Constant efforts have been made to improve battery performance. In particular, new chemistries—such as lithium-ion and other lithium chemistries—have become popular. Increased power and energy have been the result.

But more power and more energy usually means higher cost. And even the best improvements in performance are usually incremental—maybe 2 or 3% better. Few new battery technologies offer dramatically better power and energy density at the same or reduced cost.

Our invention does. By using metal foam—or other three-dimensional, open-cell, fillable material—we can offer 30% to 100% greater power and energy density, without added cost.

THE PROBLEM, THE SOLUTION AND THE RESULT

1. The Problem—Thicker Electrodes Would Be Better, But Now Perform Poorly

Higher power and energy density mean a better battery. Take the example of a hybrid electric car. When the car accelerates, its electric motor needs a lot of power from the battery all at once. Batteries with higher power density can provide this power surge. For energy density, the total amount of energy the battery can store is important. A car with a battery with higher energy density can go farther.

And in an electric car (even hybrids), braking can often be used to generate electricity. Higher power density lets the battery be recharged quicker, handling higher currents. Conventional high-energy batteries do not accept high recharge rates without damaging the battery or vehicle.

There are several ways to improve the energy and power density of a battery. One way is to use a different chemistry. For example, nickel-cadmium batteries have higher energy density than lead-acid batteries. Lithium-ion batteries owe most of their popularity to the fact that they offer the highest energy densities among the common battery chemistries.

But even after the choice of chemistry is made, some things can be done to improve power and energy densities. And any technology that increases power and energy density will be welcome, particularly if it comes at a reasonable cost. Our invention dramatically increases the energy density and power density of lithium-based batteries, at little increased cost.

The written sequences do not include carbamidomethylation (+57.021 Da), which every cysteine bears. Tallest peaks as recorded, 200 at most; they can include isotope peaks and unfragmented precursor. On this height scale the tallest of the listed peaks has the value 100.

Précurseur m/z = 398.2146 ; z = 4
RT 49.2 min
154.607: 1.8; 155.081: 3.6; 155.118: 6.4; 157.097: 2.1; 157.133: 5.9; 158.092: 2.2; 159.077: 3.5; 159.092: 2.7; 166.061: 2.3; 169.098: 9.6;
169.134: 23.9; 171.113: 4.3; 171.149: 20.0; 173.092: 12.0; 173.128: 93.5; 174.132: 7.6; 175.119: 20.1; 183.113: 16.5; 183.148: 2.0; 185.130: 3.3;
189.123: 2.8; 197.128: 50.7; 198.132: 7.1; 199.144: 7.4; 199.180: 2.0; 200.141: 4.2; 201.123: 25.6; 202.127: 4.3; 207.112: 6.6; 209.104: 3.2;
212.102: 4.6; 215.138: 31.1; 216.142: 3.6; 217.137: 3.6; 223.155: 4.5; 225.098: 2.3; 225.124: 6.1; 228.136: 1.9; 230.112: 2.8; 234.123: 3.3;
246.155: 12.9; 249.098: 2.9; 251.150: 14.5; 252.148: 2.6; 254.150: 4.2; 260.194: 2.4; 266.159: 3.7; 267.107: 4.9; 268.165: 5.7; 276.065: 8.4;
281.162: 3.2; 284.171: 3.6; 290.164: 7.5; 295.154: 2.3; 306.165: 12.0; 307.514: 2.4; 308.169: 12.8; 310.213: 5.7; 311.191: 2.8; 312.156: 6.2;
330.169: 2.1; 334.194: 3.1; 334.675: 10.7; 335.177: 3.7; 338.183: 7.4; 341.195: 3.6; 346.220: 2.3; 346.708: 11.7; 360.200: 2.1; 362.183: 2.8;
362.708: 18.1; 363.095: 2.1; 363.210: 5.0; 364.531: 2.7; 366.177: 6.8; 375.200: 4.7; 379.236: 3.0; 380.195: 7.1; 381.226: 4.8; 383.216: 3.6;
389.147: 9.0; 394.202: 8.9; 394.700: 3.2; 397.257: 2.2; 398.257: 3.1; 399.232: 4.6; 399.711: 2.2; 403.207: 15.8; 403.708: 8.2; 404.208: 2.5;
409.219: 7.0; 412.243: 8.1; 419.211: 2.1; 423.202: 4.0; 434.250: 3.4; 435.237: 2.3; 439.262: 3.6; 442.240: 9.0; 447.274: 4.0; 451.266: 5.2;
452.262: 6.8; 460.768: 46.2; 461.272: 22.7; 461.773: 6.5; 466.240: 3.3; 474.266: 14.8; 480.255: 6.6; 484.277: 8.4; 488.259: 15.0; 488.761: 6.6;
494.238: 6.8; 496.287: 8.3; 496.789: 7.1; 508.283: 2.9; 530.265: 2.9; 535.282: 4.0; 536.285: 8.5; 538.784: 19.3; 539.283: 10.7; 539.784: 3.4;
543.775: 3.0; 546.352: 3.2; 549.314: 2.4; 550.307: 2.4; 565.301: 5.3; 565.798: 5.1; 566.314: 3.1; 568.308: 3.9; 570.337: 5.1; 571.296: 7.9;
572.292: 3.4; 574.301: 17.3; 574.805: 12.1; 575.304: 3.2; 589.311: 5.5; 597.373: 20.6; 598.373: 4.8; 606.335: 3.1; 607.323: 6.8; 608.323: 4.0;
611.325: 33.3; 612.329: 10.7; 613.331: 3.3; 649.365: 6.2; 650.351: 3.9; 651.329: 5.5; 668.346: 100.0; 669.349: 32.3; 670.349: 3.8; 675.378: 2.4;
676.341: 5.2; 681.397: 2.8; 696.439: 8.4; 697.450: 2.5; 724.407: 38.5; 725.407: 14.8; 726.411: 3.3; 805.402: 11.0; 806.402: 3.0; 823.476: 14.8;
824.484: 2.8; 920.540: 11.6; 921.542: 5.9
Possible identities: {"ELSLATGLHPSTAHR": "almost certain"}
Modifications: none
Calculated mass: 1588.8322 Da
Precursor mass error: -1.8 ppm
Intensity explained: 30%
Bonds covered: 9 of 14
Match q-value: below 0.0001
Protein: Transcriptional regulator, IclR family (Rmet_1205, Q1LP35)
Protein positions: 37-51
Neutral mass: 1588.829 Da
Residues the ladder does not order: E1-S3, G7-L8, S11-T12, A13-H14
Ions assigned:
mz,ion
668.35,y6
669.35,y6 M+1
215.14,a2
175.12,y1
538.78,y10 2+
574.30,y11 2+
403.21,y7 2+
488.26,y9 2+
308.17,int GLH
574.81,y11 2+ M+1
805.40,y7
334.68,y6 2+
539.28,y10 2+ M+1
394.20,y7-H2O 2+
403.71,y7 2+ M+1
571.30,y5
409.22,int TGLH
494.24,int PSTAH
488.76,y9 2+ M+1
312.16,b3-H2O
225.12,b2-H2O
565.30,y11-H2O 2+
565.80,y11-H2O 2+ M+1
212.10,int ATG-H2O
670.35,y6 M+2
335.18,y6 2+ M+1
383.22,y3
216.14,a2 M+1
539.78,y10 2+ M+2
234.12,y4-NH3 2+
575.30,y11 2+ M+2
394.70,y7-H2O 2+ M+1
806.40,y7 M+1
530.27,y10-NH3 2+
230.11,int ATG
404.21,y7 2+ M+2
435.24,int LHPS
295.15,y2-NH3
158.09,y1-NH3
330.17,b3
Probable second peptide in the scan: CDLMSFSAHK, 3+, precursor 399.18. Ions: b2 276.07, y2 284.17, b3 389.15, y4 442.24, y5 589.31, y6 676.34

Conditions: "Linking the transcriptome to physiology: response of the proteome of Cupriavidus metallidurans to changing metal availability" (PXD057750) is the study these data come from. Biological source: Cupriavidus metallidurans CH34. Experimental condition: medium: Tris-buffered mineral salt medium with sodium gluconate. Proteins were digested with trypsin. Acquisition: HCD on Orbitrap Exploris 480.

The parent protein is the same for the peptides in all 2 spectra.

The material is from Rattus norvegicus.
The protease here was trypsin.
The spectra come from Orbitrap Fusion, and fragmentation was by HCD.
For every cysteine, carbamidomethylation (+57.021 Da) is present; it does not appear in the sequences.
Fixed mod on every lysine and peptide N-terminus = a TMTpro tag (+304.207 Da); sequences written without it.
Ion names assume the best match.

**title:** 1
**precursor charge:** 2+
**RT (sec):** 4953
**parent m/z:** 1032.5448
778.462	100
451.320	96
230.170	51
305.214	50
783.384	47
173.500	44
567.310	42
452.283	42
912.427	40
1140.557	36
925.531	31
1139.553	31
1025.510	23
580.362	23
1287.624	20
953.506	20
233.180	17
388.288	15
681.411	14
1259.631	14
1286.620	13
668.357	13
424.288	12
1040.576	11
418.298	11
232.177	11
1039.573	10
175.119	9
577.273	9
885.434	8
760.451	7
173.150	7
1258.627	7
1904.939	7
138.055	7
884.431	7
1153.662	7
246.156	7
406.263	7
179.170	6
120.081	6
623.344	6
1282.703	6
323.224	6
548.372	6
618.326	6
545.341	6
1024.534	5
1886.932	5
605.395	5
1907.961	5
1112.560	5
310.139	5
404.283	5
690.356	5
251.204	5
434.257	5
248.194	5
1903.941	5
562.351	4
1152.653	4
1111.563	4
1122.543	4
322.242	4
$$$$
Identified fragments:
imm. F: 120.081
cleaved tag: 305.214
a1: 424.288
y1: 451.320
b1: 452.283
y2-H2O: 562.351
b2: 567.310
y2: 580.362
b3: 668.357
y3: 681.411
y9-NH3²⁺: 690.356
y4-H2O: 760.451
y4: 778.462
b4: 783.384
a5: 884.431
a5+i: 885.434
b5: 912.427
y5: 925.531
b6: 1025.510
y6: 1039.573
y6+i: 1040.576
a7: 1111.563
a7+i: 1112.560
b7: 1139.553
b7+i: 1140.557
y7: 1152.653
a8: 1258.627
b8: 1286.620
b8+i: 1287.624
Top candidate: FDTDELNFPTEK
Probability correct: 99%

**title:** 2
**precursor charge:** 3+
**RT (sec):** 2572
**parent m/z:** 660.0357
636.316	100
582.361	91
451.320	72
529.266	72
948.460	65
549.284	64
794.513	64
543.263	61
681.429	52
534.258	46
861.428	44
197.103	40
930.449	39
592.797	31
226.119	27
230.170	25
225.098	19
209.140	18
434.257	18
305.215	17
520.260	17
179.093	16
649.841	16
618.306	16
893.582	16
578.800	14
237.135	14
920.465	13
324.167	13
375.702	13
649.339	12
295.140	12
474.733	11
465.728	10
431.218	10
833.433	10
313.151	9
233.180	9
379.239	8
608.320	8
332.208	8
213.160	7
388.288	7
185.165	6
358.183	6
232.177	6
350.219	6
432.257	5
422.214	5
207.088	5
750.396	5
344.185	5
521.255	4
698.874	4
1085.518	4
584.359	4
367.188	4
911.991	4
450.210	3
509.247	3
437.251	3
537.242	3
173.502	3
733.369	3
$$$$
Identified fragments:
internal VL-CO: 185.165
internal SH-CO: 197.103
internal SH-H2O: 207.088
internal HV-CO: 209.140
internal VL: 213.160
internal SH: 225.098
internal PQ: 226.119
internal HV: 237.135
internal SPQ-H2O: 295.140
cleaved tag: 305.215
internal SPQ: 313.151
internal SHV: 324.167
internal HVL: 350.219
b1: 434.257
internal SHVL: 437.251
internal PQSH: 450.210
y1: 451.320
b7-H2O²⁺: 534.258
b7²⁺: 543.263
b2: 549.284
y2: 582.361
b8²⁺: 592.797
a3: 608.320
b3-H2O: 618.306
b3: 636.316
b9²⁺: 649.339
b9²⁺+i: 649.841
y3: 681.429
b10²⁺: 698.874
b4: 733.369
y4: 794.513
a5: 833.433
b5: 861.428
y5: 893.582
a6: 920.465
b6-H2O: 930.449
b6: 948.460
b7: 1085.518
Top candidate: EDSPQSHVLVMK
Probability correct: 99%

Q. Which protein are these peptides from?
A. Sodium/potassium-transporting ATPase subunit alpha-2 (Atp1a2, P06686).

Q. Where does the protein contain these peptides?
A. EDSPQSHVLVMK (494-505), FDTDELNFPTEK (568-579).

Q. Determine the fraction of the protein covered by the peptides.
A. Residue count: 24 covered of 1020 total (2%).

Our invention does this by increasing the thickness of one or both of a battery's electrodes. By using this material, and increasing the thickness of the battery electrodes, our invention helps unleash the innate power of the lithium-based chemistry.

a. Thicker Electrodes Currently Have Lower Power and Energy Density

Electrodes used in lithium ion batteries are made by coating foils with slurries, which contain the active material, conductive additives, binders, and solvent. After coating, the coated foil is then dried, and used as battery electrodes. In almost all cases, thin (about 0.001″ thick or less) aluminum foils are used as the cathode current collectors, and thin copper foils (about 0.001 5″ thick or less) are used as the anode collectors.

Using foam as the base conductor to the intercalation active material in the battery system will minimize the distance from particle to conductor. “Intercalation” is an important concept for lithium-ion batteries.

During charge and discharge, lithium ions shuttle back and forth between the anode and cathode. This differs from the covalent bonds formed during charge and discharge in lead-acid batteries, where species form and then unform during the charge/discharge cycle.

Instead, lithium ions move between and into the carbon lattice—slightly expanding it and being held in place by Van der Waals forces. The lithium ion does not form a compound at either electrode. Rather it shuttles back and forth, in what is commonly called a “rocking chair” effect.

So both the anode and cathode material needs to be intercalatable. That is, be able to expand and allow the lithium ion to insert itself, rather like an egg in a nest. Generally, the spaces in an ideal lattice structure are 1.46 angstroms. Using a metal foam brings the conductor much closer to any given particle in the active material—especially if the active material layers are thick—than just using a metal foil.

The conductive metal foam adds weight. But this negative attribute is more than offset by improved performance—higher power, higher discharge energy, improved thermal characteristics, and broader temperature operating characteristics.

b. Thicker Electrodes Bring Higher Resistance

Particle to particle conductivity becomes increasingly important as an electrode becomes thicker. It has been shown all too often that merely making an electrode thick increases the resistance and decreases the rate capability of the cell. Particle-to-particle contact remains good—and in some cycling regimes even improves—with our metal foam electrode design.